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Scholarship Application Tips from Top College Officials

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When it comes to the hunt for college scholarships, and figuring out how to pay for college, filling out a Free Application for Federal Student Aid (FAFSA) is the first step. The FAFSA determines your eligibility for federal money, but many private institutions use the FAFSA information to assess your eligibility for scholarships that they may offer, as well. It's definitely an important step, but, according to experts, it should not be your only step in accessing the college funding that may be available to you.

What other scholarship application tips should students consider? OnlineColleges turned to four experts working in financial aid and enrollment offices at major universities for their best practices, from where to look for the best scholarships to the importance of setting up an application schedule. Here's what they had to say:

When applying for scholarships, what would you say is a recommended approach students can take?


Terry M. MicksUniversity of Wisoncons- La Crosse

Terry M. Micks, Loan Programs Coordinator for the University of Wisconsin-La Crosse Financial Aid Office

Set up a plan to apply for a set number of scholarships each week, even as few as 2 to 3 a week would make a difference.  It won't seem like such a daunting task as it would if you planned to apply for 100 scholarships. Search through lists of scholarships for any that you apply for and then do it. Don't limit yourself to scholarships offered by your university. There are so many more external scholarships out there just waiting for students to apply.


 Delisa F. FalksTexas A&M

Delisa F. Falks, Executive Director of Scholarships and Financial Aid for Texas A&M University

Apply for any and all scholarships that you believe you meet eligibility requirements for. Ensure you complete the entire scholarship application and to include all the activities you have been involved with. Don't skip on completing a scholarship application just because they want an essay written. Take the time to write a short and concise essay that answers the question of the essay the scholarship provider is asking.



Billie Jo HamiltonUniversity of South Florida

 

Billie Jo Hamilton, Director of University Scholarships & Financial Aid Services for the University of South Florida

 There are three places we recommend students look:

  • High school counselors - they often know of scholarships offered by local organizations;
  • The website of the schools you want to attend for opportunities they offer; and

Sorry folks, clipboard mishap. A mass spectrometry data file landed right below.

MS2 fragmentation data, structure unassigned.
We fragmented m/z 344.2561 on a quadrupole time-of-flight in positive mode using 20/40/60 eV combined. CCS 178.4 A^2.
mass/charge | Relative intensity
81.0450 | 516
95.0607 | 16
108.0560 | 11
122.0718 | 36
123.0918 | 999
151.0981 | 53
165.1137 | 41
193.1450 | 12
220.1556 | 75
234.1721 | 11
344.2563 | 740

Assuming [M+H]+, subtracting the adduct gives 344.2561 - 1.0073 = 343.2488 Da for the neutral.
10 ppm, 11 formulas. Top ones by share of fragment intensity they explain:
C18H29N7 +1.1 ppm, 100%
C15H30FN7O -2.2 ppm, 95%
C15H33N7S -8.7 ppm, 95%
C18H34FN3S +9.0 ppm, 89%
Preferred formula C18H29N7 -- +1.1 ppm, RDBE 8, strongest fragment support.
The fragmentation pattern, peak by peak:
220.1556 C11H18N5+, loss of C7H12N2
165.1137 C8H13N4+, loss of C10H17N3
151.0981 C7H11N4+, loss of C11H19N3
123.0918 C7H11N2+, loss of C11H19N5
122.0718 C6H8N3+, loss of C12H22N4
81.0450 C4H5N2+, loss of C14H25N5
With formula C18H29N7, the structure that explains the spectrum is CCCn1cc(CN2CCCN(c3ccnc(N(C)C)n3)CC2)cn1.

• Free national scholarship searches like FASTWEB.

Ryan C. WilliamsSyracuse University

Ryan C. Williams, Associate Vice President of Enrollment Management at Syracuse University

When applying for scholarships student should commit to put in the time to search for awards and continue the search throughout their college career. Searching through free online scholarship search engines is a great way to filter out scholarship opportunities specific to the student's area of study, grade point average, associations and interest.


The thoughts expressed by these four school officials point to the importance of taking the time to research and apply for scholarships. With the cost of college tuition on the rise, scholarship research is an increasingly crucial step.

From community-based scholarships to scholarships offered by the industries that align with your field of study, there are many different types of scholarships you can go after. Here is a list of four main types, plus examples of organizations and institutions providing scholarships in each area:

  • Career-Based Scholarships - These scholarships are available to students studying degrees that will eventually lead them to careers in a specific field. Examples: The American Council of Independent Laboratories Scholarship for students planning to study in the field of science or engineering. The award amount ranges from $1,000-$4,000.
  • Athletic Scholarships - Most of these scholarships come from the school themselves for a wide range of sports, from golf to football. Example: Furman University Athletic Scholarships are offered to men and women participating in intercollegiate sports. Amount varies.
  • Demographic-Based Scholarships - Students identifying with a particular religious or ethic group can go after scholarships that apply to them. Example: Students of Hispanic descent can apply for the Hispanic Scholarship Fund's General College Scholarships, that offers between $1,000 and $5,00 annually.
  • Merit-based academic scholarships - These scholarships are awarded to students who can demonstrate high academic achievement, usually through grade point average or standardized test scores. Example: The Discover Card Scholarship Program offers scholarships to students holding at least a 2.75 grade point average in their junior year of high school. Students must also show accomplishments in community service and leadership, as well as challenges they have overcome. Up to 10 scholarships of $25,000 each are available annually.

Sources

  1. Billie Jo Hamilton (University of South Florida), interviewed by the author 8/25/2014
  2. Delisa F. Falks (Texas A&M), interviewed by the author 8/13/2014
  3. How Scholarships Work, http://money.howstuffworks.com/personal-finance/college-planning/financial-aid/scholarship1.htm
  4. Ryan C. Williams (Syracuse University), interviewed by the author 8/21/2014
  5. Terry Micks (UW-La Crosse), interviewed by the author 8/19/2014